Veneziano v. Veneziano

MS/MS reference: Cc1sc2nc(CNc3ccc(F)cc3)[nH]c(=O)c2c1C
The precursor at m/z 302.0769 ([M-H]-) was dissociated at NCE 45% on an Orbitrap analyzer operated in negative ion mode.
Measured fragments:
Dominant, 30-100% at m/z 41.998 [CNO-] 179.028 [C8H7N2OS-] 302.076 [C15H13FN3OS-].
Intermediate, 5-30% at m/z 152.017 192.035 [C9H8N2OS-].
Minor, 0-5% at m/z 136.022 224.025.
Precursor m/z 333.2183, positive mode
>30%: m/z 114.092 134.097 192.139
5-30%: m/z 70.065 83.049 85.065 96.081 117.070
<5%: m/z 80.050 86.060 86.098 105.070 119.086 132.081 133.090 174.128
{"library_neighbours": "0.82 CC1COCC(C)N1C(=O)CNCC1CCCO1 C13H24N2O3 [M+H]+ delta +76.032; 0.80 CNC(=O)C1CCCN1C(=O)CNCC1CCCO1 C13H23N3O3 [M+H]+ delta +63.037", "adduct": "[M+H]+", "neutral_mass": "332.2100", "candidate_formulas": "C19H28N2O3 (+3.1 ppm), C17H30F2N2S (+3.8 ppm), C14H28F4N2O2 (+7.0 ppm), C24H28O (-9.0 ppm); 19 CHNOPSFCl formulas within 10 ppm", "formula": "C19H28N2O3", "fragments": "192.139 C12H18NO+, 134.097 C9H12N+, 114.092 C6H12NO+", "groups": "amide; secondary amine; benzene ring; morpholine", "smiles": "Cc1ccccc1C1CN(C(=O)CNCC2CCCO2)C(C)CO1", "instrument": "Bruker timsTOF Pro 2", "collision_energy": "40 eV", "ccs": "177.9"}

*********************************************** The “officially released” date that appears near the be- ginning of each opinion is the date the opinion will be pub- lished in the Connecticut Law Journal or the date it was released as a slip opinion. The operative date for the be- ginning of all time periods for filing postopinion motions and petitions for certification is the “officially released” date appearing in the opinion. All opinions are subject to modification and technical correction prior to official publication in the Connecticut Reports and Connecticut Appellate Reports. In the event of discrepancies between the advance release version of an opinion and the latest version appearing in the Connecticut Law Journal and subsequently in the Connecticut Reports or Connecticut Appellate Reports, the latest version is to be considered authoritative. The syllabus and procedural history accompanying the opinion as it appears in the Connecticut Law Journal and bound volumes of official reports are copyrighted by the Secretary of the State, State of Connecticut, and may not be reproduced and distributed without the express written permission of the Commission on Official Legal Publica- tions, Judicial Branch, State of Connecticut. *********************************************** DONNA VENEZIANO v. JAMES VENEZIANO (AC 41296) Elgo, Cradle and Suarez, Js. Syllabus The defendant, whose marriage to the plaintiff had previously been dis- solved, appealed to this court from the decision of the trial court denying his motion to open the judgment of dissolution on the basis of, inter alia, fraud. The defendant claimed that the court erred by, sua sponte, quashing certain subpoenas he issued in connection with his motion to open the judgment and in finding that he failed to establish probable cause that the dissolution judgment was procured through fraud or mutual mistake. Held: 1. The defendant could not prevail on his claim that the trial court abused its discretion in quashing the subpoenas at issue because the underlying civil action resulting in a final judgment of dissolution had been resolved and there was no active civil matter pending that would have permitted the defendant to subpoena witnesses and to conduct discovery in con- nection with his motion to open the judgment: the court properly inter- preted the applicable legal principle of Oneglia v. Oneglia (14 Conn. App. 267), that once a court has rendered a final judgment, until and unless the court has opened that judgment, there can be no civil action within the meaning of the applicable statute (§ 52-197) or rule of practice (§ 13-2); moreover, because the fraud alleged by the defendant took place prior to the rendering of the judgment of dissolution, the motion to open did not implicate the trial court’s continuing jurisdiction over an outstanding order; furthermore, because the plaintiff filed certain motions for contempt to effectuate and enforce orders of the court issued after it had rendered its judgment of dissolution, and the plaintiff did not take issue with the underlying judgment but, rather, the defen- dant’s failure to comply with it, there was no active civil matter pending that gave …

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